Help! What if I Suck
Often, new volunteers are afraid to record for LibriVox. A few of our experienced volunteers offer tips for getting the most out of your talents.
Advice from GordMackenzie
I think that anyone who cares about quality is likely to be overly critical of their own work. I know that when I listen to my own voice, it is very hard to get out of "critical" mode. When I listen to other people, I can relax and just enjoy them.
If you can actually relax and enjoy your own work, then I applaud you! If you find yourself cringing when you listen to your own recordings... then join the club (and try to give yourself a break)!
As for myself, I have the questionable advantage of having received professional actor training and, in my younger years, worked as a "professional" actor in the Toronto theatre scene. I eventually grew tired of starving, and went out and got myself a "real" job
Having studied theatre, acting and performance for some years, and pondered it for many more, I’ve come up with some thoughts on the subject that I will inflict on you. So here are some thoughts on reading for listeners from a reformed actor:
Enjoy the sound of your own voice.
Ok, this one sounds like an insult ... "that guy loves the sound of his own voice, blah blah blah". But seriously, we probably all remember the first time we heard our own voice recorded ... "argh! Is that me??! I sound terrible!" was my response... maybe it was yours too.
Obviously the "internal" mental image we have of our own voice is not usually in sync with what the outside world hears. But what the outside world hears is probably just fine. If you've ever told a story or related an emotional experience to a friend and actually had them listen to you (as opposed to cover their ears in pain, horror or disgust), then you probably have a "good" voice.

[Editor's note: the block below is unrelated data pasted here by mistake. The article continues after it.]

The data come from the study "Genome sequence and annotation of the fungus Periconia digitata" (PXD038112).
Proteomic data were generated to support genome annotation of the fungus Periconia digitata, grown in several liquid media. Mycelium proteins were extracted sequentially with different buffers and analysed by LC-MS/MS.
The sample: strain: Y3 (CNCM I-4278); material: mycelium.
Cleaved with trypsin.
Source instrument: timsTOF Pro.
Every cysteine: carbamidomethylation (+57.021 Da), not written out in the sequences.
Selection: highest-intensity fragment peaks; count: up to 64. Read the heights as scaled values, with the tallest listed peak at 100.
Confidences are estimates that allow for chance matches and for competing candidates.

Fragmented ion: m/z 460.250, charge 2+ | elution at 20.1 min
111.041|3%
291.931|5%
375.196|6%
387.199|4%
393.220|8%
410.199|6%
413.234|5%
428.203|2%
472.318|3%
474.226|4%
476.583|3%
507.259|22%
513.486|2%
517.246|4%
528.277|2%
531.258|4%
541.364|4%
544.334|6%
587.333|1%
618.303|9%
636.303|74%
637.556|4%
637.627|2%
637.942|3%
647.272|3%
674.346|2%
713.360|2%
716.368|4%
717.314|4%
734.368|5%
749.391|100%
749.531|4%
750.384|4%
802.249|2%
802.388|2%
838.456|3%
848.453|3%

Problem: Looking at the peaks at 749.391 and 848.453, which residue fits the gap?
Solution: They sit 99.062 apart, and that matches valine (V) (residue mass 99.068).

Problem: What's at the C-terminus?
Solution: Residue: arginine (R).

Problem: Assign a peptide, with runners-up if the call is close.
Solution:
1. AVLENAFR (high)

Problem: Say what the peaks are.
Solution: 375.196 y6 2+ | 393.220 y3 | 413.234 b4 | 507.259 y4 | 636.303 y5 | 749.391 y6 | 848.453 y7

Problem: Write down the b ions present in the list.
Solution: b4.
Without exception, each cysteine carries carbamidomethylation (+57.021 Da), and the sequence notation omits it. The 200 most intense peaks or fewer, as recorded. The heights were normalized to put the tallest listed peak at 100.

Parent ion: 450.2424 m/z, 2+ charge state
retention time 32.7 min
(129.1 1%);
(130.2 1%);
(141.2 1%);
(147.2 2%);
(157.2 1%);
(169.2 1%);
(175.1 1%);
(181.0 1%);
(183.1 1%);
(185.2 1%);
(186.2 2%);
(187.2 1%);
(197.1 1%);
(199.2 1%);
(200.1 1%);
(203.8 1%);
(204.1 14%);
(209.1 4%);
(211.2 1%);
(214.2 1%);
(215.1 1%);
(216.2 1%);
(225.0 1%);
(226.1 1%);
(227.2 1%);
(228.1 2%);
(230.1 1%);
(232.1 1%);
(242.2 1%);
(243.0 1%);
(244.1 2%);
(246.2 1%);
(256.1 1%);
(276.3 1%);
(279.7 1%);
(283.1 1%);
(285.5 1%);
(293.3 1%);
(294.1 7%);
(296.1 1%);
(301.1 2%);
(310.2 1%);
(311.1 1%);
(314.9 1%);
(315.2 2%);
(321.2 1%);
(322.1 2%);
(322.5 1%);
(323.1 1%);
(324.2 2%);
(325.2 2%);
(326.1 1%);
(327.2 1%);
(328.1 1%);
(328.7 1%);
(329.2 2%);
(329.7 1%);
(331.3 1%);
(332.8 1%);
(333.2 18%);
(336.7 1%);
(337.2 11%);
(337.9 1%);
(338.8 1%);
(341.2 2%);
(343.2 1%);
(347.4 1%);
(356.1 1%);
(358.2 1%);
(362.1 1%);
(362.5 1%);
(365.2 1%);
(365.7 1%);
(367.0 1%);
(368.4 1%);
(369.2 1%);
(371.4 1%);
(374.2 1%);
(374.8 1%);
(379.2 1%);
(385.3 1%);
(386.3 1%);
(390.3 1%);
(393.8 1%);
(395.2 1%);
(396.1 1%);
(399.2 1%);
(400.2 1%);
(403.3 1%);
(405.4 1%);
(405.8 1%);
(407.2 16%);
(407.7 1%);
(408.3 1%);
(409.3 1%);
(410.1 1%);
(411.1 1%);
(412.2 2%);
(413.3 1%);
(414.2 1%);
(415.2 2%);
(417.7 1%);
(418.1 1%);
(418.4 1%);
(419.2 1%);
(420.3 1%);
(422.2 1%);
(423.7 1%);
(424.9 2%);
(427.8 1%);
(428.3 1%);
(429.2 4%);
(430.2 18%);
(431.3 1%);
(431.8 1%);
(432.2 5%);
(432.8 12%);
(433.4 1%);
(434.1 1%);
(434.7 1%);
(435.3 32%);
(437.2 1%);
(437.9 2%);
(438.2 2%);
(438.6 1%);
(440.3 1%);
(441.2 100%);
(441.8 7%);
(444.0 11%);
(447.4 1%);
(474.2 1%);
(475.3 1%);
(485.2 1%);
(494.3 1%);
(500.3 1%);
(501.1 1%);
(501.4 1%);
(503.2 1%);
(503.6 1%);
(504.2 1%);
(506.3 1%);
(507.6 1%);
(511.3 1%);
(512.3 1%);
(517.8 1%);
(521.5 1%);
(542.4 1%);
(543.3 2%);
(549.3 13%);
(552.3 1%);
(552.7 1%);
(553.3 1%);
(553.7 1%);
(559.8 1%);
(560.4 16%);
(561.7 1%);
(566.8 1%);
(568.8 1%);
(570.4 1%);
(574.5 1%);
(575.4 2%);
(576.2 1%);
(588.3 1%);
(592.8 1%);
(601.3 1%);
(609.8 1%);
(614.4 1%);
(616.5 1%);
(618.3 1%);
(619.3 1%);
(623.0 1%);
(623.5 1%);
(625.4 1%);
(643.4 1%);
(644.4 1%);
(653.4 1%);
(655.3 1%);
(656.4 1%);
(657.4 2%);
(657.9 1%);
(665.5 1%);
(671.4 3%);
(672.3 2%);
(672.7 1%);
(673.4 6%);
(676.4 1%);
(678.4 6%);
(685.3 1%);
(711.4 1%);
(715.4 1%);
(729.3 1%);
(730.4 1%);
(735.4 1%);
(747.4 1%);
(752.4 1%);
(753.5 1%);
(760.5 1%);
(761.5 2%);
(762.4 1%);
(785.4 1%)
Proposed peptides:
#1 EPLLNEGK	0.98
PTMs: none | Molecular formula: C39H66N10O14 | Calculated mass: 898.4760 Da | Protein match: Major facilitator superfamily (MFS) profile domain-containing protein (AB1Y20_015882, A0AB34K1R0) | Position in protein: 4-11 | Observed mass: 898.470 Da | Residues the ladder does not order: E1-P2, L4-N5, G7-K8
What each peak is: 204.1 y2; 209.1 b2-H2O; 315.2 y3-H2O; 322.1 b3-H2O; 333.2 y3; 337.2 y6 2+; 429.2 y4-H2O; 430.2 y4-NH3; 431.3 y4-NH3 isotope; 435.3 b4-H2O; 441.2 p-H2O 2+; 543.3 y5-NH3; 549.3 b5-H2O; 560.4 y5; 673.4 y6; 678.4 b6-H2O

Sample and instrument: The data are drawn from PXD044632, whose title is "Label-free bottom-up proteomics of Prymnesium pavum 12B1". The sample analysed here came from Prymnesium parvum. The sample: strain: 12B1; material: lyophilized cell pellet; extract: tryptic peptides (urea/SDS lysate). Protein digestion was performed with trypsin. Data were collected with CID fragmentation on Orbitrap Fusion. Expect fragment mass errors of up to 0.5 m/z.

If you harbor any concern about the sound of your voice… get over it! Your voice is a tool to communicate thoughts and feelings. If your voice can convey emotion and is understandable, then you’ve got a good voice for reading.
One of my favorite singers is Neil Young. Few people would say that Neil had a “good” singing voice … or even a “pleasant” singing voice. Yet his songs are moving and pack an emotional punch precisely because his voice is not “perfect”.
To be a singer worth listening to, you don’t have to sound like you stepped out of American Idol, and to be a “good” reader, you don’t have to sound like Don Pardo.
Go on a journey (and take your listeners with you!).
My guess is that most of the people volunteering for LibriVox are probably people that love literature, stories and reading. Every reader knows that a good book is a journey. This journey is not physical, obviously, but rather it is a journey of ideas and emotions.
A novel takes us by the hand and leads us beyond the fields we know to experience new thoughts and feelings. Once we come out the other side, we are changed in ways perhaps subtle, and perhaps not.
When you read a story to a listener, you are inviting them to come along on that journey. But for them to come with you, you have to travel the road yourself as you read.
To me, this means that you must allow yourself to experience the story on an emotional level, and allow that experience to color your voice and presentation. I don’t mean to suggest, however, that you have to “act” out the story or break down weeping and wailing!
When you read a good book (to yourself), you may find yourself slipping into the world of the story, and losing track of where you are. Allow yourself to become lost in the book when you read aloud: don’t think too much about lip smacks or plosive pops or strange pronunciations, or whether you’re breathing too loudly, etc. etc.
Let the technical details go, and just try to experience the emotional journey of the book just as you did when you first read it. You don’t have to force emotion into your voice, it will be there automatically.
What you bring with you is your gift to the listener
I like listening to people read aloud.